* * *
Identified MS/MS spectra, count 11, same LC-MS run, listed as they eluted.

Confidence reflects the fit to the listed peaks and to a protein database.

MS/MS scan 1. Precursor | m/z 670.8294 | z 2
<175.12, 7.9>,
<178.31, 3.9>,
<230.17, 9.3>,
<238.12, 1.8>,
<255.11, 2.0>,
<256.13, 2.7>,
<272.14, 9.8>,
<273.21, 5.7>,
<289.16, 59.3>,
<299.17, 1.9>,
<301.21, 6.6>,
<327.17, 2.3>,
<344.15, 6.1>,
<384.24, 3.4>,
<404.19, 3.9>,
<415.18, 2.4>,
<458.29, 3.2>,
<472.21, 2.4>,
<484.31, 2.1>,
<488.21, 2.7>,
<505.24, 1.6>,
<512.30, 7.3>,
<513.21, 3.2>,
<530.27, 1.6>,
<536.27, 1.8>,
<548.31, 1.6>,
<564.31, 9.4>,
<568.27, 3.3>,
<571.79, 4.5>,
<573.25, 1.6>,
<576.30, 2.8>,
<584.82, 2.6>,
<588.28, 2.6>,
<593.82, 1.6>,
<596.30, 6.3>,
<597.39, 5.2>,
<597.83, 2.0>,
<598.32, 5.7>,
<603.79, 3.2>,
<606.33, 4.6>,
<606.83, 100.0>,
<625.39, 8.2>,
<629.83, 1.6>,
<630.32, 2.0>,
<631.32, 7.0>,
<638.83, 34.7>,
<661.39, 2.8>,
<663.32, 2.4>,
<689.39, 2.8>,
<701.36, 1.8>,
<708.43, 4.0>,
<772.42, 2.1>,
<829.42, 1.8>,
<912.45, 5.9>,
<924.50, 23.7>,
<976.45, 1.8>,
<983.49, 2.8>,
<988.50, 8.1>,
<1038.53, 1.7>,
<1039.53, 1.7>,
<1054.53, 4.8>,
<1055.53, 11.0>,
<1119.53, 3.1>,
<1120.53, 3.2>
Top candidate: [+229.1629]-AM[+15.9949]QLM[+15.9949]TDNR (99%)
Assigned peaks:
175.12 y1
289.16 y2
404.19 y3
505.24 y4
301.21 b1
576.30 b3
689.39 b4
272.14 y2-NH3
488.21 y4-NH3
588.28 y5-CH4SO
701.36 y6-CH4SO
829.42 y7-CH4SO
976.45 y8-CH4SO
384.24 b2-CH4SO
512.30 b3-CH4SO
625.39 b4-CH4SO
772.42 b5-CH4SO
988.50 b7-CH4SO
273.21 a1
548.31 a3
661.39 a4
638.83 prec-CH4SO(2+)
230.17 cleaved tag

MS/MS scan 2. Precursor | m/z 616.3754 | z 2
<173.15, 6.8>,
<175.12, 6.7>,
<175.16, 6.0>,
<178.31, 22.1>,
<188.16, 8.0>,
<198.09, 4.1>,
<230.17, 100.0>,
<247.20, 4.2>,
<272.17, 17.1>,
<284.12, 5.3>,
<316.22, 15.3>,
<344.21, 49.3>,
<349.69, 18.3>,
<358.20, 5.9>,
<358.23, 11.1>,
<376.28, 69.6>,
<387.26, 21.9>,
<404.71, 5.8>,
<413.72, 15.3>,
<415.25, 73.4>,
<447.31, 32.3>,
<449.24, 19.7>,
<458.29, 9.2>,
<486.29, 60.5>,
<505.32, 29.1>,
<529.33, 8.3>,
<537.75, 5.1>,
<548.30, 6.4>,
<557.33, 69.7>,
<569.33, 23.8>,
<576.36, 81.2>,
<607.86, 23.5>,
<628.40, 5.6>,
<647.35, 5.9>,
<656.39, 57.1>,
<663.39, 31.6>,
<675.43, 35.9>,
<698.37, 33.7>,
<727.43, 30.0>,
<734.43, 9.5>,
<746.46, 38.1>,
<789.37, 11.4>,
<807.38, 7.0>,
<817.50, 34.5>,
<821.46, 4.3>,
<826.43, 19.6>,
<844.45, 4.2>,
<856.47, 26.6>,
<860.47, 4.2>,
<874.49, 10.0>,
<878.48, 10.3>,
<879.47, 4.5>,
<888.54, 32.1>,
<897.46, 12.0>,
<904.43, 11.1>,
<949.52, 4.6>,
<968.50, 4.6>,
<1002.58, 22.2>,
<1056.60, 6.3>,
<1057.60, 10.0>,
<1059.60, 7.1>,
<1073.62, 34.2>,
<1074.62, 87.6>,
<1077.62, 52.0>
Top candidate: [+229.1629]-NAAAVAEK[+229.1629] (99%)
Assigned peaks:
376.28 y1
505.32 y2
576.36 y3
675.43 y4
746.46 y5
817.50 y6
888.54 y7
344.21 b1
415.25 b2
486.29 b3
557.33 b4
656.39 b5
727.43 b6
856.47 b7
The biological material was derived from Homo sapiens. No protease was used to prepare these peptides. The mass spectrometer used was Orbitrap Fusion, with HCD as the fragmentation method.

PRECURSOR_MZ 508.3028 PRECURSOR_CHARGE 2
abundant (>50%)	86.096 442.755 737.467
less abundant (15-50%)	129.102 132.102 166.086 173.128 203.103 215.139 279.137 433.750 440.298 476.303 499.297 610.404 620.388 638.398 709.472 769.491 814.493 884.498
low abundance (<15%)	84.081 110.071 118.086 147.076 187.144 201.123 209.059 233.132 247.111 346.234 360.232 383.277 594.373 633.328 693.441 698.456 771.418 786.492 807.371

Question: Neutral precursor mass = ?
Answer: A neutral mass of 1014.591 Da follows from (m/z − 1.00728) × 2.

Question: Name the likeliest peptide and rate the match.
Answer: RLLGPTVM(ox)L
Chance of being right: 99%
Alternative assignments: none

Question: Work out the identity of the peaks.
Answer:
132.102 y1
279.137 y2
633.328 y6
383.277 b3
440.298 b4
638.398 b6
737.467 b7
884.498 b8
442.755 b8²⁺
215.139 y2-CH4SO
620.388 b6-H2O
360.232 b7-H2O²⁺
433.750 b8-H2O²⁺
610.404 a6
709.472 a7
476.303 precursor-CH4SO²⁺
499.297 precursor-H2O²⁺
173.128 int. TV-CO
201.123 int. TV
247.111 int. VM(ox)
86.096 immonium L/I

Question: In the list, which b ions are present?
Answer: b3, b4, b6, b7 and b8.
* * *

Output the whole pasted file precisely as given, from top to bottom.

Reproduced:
Identified MS/MS spectra, count 11, same LC-MS run, listed as they eluted.

Confidence reflects the fit to the listed peaks and to a protein database.

MS/MS scan 1. Precursor | m/z 670.8294 | z 2
<175.12, 7.9>,
<178.31, 3.9>,
<230.17, 9.3>,
<238.12, 1.8>,
<255.11, 2.0>,
<256.13, 2.7>,
<272.14, 9.8>,
<273.21, 5.7>,
<289.16, 59.3>,
<299.17, 1.9>,
<301.21, 6.6>,
<327.17, 2.3>,
<344.15, 6.1>,
<384.24, 3.4>,
<404.19, 3.9>,
<415.18, 2.4>,
<458.29, 3.2>,
<472.21, 2.4>,
<484.31, 2.1>,
<488.21, 2.7>,
<505.24, 1.6>,
<512.30, 7.3>,
<513.21, 3.2>,
<530.27, 1.6>,
<536.27, 1.8>,
<548.31, 1.6>,
<564.31, 9.4>,
<568.27, 3.3>,
<571.79, 4.5>,
<573.25, 1.6>,
<576.30, 2.8>,
<584.82, 2.6>,
<588.28, 2.6>,
<593.82, 1.6>,
<596.30, 6.3>,
<597.39, 5.2>,
<597.83, 2.0>,
<598.32, 5.7>,
<603.79, 3.2>,
<606.33, 4.6>,
<606.83, 100.0>,
<625.39, 8.2>,
<629.83, 1.6>,
<630.32, 2.0>,
<631.32, 7.0>,
<638.83, 34.7>,
<661.39, 2.8>,
<663.32, 2.4>,
<689.39, 2.8>,
<701.36, 1.8>,
<708.43, 4.0>,
<772.42, 2.1>,
<829.42, 1.8>,
<912.45, 5.9>,
<924.50, 23.7>,
<976.45, 1.8>,
<983.49, 2.8>,
<988.50, 8.1>,
<1038.53, 1.7>,
<1039.53, 1.7>,
<1054.53, 4.8>,
<1055.53, 11.0>,
<1119.53, 3.1>,
<1120.53, 3.2>
Top candidate: [+229.1629]-AM[+15.9949]QLM[+15.9949]TDNR (99%)
Assigned peaks:
175.12 y1
289.16 y2
404.19 y3
505.24 y4
301.21 b1
576.30 b3
689.39 b4
272.14 y2-NH3
488.21 y4-NH3
588.28 y5-CH4SO
701.36 y6-CH4SO
829.42 y7-CH4SO
976.45 y8-CH4SO
384.24 b2-CH4SO
512.30 b3-CH4SO
625.39 b4-CH4SO
772.42 b5-CH4SO
988.50 b7-CH4SO
273.21 a1
548.31 a3
661.39 a4
638.83 prec-CH4SO(2+)
230.17 cleaved tag

MS/MS scan 2. Precursor | m/z 616.3754 | z 2
<173.15, 6.8>,
<175.12, 6.7>,
<175.16, 6.0>,
<178.31, 22.1>,
<188.16, 8.0>,
<198.09, 4.1>,
<230.17, 100.0>,
<247.20, 4.2>,
<272.17, 17.1>,
<284.12, 5.3>,
<316.22, 15.3>,
<344.21, 49.3>,
<349.69, 18.3>,
<358.20, 5.9>,
<358.23, 11.1>,
<376.28, 69.6>,
<387.26, 21.9>,
<404.71, 5.8>,
<413.72, 15.3>,
<415.25, 73.4>,
<447.31, 32.3>,
<449.24, 19.7>,
<458.29, 9.2>,
<486.29, 60.5>,
<505.32, 29.1>,
<529.33, 8.3>,
<537.75, 5.1>,
<548.30, 6.4>,
<557.33, 69.7>,
<569.33, 23.8>,
<576.36, 81.2>,
<607.86, 23.5>,
<628.40, 5.6>,
<647.35, 5.9>,
<656.39, 57.1>,
<663.39, 31.6>,
<675.43, 35.9>,
<698.37, 33.7>,
<727.43, 30.0>,
<734.43, 9.5>,
<746.46, 38.1>,
<789.37, 11.4>,
<807.38, 7.0>,
<817.50, 34.5>,
<821.46, 4.3>,
<826.43, 19.6>,
<844.45, 4.2>,
<856.47, 26.6>,
<860.47, 4.2>,
<874.49, 10.0>,
<878.48, 10.3>,
<879.47, 4.5>,
<888.54, 32.1>,
<897.46, 12.0>,
<904.43, 11.1>,
<949.52, 4.6>,
<968.50, 4.6>,
<1002.58, 22.2>,
<1056.60, 6.3>,
<1057.60, 10.0>,
<1059.60, 7.1>,
<1073.62, 34.2>,
<1074.62, 87.6>,
<1077.62, 52.0>
Top candidate: [+229.1629]-NAAAVAEK[+229.1629] (99%)
Assigned peaks:
376.28 y1
505.32 y2
576.36 y3
675.43 y4
746.46 y5
817.50 y6
888.54 y7
344.21 b1
415.25 b2
486.29 b3
557.33 b4
656.39 b5
727.43 b6
856.47 b7
The biological material was derived from Homo sapiens. No protease was used to prepare these peptides. The mass spectrometer used was Orbitrap Fusion, with HCD as the fragmentation method.

PRECURSOR_MZ 508.3028 PRECURSOR_CHARGE 2
abundant (>50%)	86.096 442.755 737.467
less abundant (15-50%)	129.102 132.102 166.086 173.128 203.103 215.139 279.137 433.750 440.298 476.303 499.297 610.404 620.388 638.398 709.472 769.491 814.493 884.498
low abundance (<15%)	84.081 110.071 118.086 147.076 187.144 201.123 209.059 233.132 247.111 346.234 360.232 383.277 594.373 633.328 693.441 698.456 771.418 786.492 807.371

Question: Neutral precursor mass = ?
Answer: A neutral mass of 1014.591 Da follows from (m/z − 1.00728) × 2.

Question: Name the likeliest peptide and rate the match.
Answer: RLLGPTVM(ox)L
Chance of being right: 99%
Alternative assignments: none

Question: Work out the identity of the peaks.
Answer:
132.102 y1
279.137 y2
633.328 y6
383.277 b3
440.298 b4
638.398 b6
737.467 b7
884.498 b8
442.755 b8²⁺
215.139 y2-CH4SO
620.388 b6-H2O
360.232 b7-H2O²⁺
433.750 b8-H2O²⁺
610.404 a6
709.472 a7
476.303 precursor-CH4SO²⁺
499.297 precursor-H2O²⁺
173.128 int. TV-CO
201.123 int. TV
247.111 int. VM(ox)
86.096 immonium L/I

Question: In the list, which b ions are present?
Answer: b3, b4, b6, b7 and b8.